Dividing Regina

(originally published in Circa Review)

Evelyn Winthrop’s blue hair quavered over her long slender neck like a Scabiosa blossom in the late summer breeze as she gathered together the most vigorous members of The Newbury Garden Club. “What are we going to do about Regina’s garden?” she demanded. “The house has been sold and the new owners are liable to rip out her prized lilies and put in one of those hideous jungle gyms.”

Planting a riot of yellow and orange nasturtiums on Regina Moretti’s grave had not been sufficient for the ladies of the club. All summer, they had dodged a swarm of real estate agents to kneel in Regina’s herbaceous border and mourn their friend as they weeded.

“It’ll kill Regina to have little feet trampling her neat beds,” Miranda Roberson sighed. The assembled faces turned to Evelyn to gauge their reaction to Miranda’s blunder.

Evelyn had been the one to find Regina’s body that awful March day. A massive stroke had felled the plantswoman into a bed of Winter Aconite poking their sunny yellow faces through the snow. By the time Evelyn arrived, a fresh layer of snowflakes glittered Regina’s eyelashes, a pale blue slick of frozen milk ran across the brick path and the Japanese Iris Regina bought for the luncheon table had succumbed to the frigid air. When the authorities came to retrieve the body, Evelyn was sitting on the steps repeating, “The car is still running in the driveway. She was coming back for the bags.”

Evelyn shook her tight curls as if to shake the memory of Regina’s cold body out of her head. “Yes, Miranda dear, Regina would have been quite put out,” she said with a shadow of a smile. “So, what are we going to do?”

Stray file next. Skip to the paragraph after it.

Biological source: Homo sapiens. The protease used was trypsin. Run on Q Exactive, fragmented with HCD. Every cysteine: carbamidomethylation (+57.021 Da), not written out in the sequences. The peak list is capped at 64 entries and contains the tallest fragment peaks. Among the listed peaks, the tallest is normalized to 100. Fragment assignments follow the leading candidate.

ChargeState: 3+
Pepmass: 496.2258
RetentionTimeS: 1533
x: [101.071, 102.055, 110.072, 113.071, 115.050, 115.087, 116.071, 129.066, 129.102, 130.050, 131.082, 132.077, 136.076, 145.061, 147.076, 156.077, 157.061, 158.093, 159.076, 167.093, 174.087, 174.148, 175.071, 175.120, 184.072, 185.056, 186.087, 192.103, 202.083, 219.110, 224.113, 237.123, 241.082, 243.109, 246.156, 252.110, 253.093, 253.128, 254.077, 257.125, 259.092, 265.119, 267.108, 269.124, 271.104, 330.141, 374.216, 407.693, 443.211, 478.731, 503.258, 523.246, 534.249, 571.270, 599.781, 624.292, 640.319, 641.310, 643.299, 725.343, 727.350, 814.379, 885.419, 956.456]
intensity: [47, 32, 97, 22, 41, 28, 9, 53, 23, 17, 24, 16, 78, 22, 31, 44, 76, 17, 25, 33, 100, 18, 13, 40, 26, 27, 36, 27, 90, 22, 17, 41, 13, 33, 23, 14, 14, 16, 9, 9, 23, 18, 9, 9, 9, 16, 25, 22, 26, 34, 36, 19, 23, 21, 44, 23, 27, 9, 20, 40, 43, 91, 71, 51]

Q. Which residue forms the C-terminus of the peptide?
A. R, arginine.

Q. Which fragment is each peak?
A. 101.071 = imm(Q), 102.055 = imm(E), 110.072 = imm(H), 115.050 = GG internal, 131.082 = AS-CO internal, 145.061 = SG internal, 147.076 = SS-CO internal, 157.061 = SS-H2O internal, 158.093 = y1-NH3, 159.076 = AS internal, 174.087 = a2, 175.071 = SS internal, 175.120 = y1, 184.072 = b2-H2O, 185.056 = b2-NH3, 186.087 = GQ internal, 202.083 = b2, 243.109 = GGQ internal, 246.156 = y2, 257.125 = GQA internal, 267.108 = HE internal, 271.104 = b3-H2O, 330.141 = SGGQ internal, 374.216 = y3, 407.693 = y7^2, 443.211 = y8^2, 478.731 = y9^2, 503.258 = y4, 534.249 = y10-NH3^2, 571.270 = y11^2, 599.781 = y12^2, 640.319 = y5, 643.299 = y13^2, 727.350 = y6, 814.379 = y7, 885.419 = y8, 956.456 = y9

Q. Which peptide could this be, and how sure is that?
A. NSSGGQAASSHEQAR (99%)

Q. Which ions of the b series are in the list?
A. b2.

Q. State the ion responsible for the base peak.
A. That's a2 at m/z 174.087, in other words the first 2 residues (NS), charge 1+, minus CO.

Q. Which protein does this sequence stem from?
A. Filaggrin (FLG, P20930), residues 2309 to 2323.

That afternoon, the women reconvened wearing their muck boots and gardening gloves. “Okay ladies,” Evelyn said as she dropped a pile of black plastic pots in the center of Regina’s yard. She looked up at the black clouds rolling in from the West. “We don’t have much time. Everyone choose one special plant and say what it means to you.” Evelyn brushed a tear from her lashes. “I’ll begin. I’m taking the Winter Aconite out front because it was blooming when she died.”

“I’ll take the Julia Child Rose because she always put its blooms in her guest bath,” Miranda said.

“I’ll take the peach Tree Peony because she taught me how to protect them from frost,” another member said as she grabbed a pot.

“I want the Rosa Rugosa by the walkway, just because it’s beautiful,” another whispered as she pulled on her rubberized gardening gloves. The ladies each gleaned their selection then, without any discussion, divvied up all of Regina’s prize-winning lilies.

The next summer, the new owners installed a pool in the yard, and the town was resplendent with lilies.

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